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  Founder: Len Mullenger
Classical Editor: Rob Barnett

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David DIAMOND (b.1915)
Suite from the ballet TOM (1935) [23.11]
This Sacred Ground (1963) [15.30]
Symphony No. 8 (1960) [30.13]
Erich Parce (baritone)
Seattle Girls' Choir; Northwest Boychoir; Seattle Symphony Chorale
Seattle Symphony Orchestra/Gerard Schwarz.
Rec, Seattle Center Opera House, 13 Feb 1994 (Sacred); 10 June 1992 (TOM); 24-26 May 1993 (8). DDD
Recorded in association with National Endowment for the Arts.
First issued by Delos on DE3141 in 1995
NAXOS AMERICAN CLASSICS 8.559156 [68.54]

Diamond, now blessedly an elderly survivor, is of a generation largely fallen to mortalityís scythe. That generation includes Creston, Piston, Schuman, Hanson, Sessions, Harris, Mennin and Barber. Diamondís music favours Schuman, Mennin, Copland somewhat and to a degree Sessions rather than Hanson and Creston.

His music is difficult to bracket. On the one hand he can weave a diaphanously magical web of silky melodic streams as he does breathtakingly at the start of the Fourth Symphony (memorably recorded by Bernstein and the NYPO circa 1958 on Sony Classics). On the other his music can be grippingly motoric with intricate full-power rhythmic actions criss-crossing as can be heard in both the TOM  ballet suite and the Eighth Symphony (premiered by the NYPO and Bernstein in 1960 two years after they recorded the Fourth for the then CBS). TOM is in twelve brief movements. The projected ballet was based on the anti-slavery novel Harriet Beecher Stoweís Uncle Tomís Cabin. The scenario was drawn up by e.e. cummings; George Balanchine provided the choreography. The producer was Lincoln Kerstein who became disenchanted with the project which then came to nothing. Despite Diamondís attempts to involve Massine in Paris there was to be no production. As far as I know it has still not found a stage premiere. The acid-spit and convulsive upheaval aspect of Diamond can be heard in The Dance of the Slavetraders and Human Bloodhounds (tr.6) where the influence of The Rite of Spring is to the fore. On the other hand Diamondís more peaceful strain can be heard in the Prokofiev-like dreamy moonlit Dance of New England and New Orleans.

This Sacred Ground (Lincolnís Gettysburg Address - printed in full in the booklet) represents the public declamatory Diamond and is of the tradition reflected in Coplandís Lincoln Portrait, Roy Harrisís Tenth Symphony and Randall Thompsonís Testament of Freedom. A nation celebrates its high calling and principles hard won and over which blood has been spilt. I am not sure that this is Diamond completely heart-engaged but it is done with craftsmanship and great skill with multiple choirs lending spectacle. Parce finds some episodes a strain but his is a skilled and sincere performance. I see that it was premiered in 1963, dedicated to Josef Krips who asked that Lincolnís famous address be set to music. The premiere was given by Lukas Foss with the Buffalo Philharmonic on 17 November 1963. Its admirable, hand-on-heart, 1940s patriotism (not all that distant from John Irelandís These Things Shall Be) must have rattled anachronistically at the time, teetering on the edge of flag-burning, Vietnam, disillusion, drugs and a deeply alienated youth culture.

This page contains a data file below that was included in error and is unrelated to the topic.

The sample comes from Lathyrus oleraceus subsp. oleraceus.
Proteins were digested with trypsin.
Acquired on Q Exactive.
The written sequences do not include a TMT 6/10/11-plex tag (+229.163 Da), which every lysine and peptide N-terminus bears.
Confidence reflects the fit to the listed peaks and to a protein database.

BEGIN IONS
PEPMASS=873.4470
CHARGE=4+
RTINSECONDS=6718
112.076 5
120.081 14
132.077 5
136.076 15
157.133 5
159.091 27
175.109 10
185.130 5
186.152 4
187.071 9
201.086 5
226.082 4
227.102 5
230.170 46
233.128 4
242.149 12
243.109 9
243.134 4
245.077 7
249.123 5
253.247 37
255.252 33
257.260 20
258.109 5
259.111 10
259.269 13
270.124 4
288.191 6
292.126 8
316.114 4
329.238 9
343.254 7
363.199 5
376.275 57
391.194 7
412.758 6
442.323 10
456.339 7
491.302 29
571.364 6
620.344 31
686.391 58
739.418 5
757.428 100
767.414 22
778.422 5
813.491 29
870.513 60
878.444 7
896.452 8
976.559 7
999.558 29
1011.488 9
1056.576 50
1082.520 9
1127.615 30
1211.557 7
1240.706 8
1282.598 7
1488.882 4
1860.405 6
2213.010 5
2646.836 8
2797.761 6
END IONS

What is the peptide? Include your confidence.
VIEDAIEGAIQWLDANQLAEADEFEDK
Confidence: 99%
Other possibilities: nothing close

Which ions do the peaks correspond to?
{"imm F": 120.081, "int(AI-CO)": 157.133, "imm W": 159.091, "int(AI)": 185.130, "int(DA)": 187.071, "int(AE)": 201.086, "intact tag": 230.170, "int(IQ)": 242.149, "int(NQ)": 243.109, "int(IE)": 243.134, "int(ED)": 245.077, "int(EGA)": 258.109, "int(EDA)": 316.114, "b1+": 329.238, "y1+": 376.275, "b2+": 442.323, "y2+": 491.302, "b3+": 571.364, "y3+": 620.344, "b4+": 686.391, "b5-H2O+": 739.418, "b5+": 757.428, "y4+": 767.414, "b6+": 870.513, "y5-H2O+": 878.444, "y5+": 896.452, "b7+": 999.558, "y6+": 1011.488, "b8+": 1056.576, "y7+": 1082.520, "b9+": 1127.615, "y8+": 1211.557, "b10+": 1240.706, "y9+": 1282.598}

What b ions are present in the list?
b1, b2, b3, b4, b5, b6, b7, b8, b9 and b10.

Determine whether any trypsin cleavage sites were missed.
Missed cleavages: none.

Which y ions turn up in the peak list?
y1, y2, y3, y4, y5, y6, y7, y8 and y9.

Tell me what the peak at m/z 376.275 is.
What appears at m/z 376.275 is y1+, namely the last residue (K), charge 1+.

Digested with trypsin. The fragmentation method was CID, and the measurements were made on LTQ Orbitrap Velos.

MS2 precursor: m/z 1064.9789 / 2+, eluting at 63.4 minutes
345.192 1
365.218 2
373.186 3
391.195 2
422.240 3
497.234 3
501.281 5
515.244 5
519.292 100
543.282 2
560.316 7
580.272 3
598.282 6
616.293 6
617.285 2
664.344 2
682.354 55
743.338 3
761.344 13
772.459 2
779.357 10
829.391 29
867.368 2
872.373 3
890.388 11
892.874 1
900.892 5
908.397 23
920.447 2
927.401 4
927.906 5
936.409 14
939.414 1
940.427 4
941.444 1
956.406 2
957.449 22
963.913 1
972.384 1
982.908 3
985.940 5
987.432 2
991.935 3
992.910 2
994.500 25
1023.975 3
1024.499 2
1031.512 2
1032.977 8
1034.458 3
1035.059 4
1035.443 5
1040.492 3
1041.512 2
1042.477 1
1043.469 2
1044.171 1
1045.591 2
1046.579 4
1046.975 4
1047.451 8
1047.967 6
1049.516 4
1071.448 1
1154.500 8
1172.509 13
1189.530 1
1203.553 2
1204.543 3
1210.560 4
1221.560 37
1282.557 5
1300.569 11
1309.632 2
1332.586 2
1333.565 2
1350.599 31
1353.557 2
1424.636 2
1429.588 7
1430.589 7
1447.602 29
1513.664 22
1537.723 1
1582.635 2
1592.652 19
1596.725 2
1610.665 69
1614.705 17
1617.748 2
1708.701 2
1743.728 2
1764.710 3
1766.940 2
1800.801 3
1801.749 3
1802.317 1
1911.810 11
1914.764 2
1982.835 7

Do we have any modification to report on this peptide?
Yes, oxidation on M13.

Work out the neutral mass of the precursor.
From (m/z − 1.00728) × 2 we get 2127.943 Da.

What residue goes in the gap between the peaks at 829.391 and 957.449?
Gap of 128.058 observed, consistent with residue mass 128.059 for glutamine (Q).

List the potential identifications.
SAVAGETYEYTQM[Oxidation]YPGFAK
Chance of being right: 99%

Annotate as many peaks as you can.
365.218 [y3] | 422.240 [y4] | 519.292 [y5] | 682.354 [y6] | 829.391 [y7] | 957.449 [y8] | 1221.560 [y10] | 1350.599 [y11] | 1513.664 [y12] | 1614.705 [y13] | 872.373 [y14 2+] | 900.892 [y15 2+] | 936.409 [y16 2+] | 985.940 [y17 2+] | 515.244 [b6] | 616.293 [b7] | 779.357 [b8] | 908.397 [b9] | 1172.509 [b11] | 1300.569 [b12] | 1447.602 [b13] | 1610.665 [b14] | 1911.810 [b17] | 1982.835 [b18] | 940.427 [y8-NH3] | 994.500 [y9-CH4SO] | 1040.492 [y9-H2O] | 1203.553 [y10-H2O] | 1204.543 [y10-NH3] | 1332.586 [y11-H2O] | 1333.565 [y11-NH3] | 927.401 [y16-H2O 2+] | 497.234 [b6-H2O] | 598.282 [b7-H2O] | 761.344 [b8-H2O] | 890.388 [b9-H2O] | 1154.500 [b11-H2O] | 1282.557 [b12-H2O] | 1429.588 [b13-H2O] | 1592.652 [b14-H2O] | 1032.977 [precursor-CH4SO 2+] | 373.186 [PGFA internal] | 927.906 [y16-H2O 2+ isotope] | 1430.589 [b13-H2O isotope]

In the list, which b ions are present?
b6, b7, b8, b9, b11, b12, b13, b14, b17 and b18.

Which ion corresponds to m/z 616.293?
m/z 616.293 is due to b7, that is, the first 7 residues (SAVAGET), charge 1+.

The Eighth Symphony carries a dedication to Copland on his sixtieth birthday. The Bernstein premier took place in October 1961. The symphony is in two roughly quarter-hour movements. There is plenty of vigorous and intriguing rhythmic interest with a faint atonal flavouring to the lyrical dimension. The second movement takes the form of a theme and variations topped off with a double fugue linking back thematically to the principal melody of the first movement. In the final movement the Seattle strings limn a long-breathed melody which carries a Bergian chilliness related to but never mistakable for one of William Schumanís powerful adagios. The dreamy raindrop succulence of the movement (8.46) veers towards the drenched adagio succulence of Valentin Silvestrovís Fifth Symphony. At about 12.55 the lulling magisterial atmosphere is broken by rhythmic incursions which sound a scorching counterpart to the cross-cutting counterpoint of the finale of Tippettís Concerto for Double String Orchestra.

These are Delos original recordings from a project (the complete symphonies of Piston, Schuman, Hanson, Mennin, Diamond) whose boundless ambition was not fully achieved when the money ran out. They managed a complete Hanson but the other series were left incomplete - dying mid-step. It is good to see Naxos rescuing these confidently realised recordings and presenting them at an extremely accessible price.

The helpful and accessibly written notes are by Steven Lowe.

Rob Barnett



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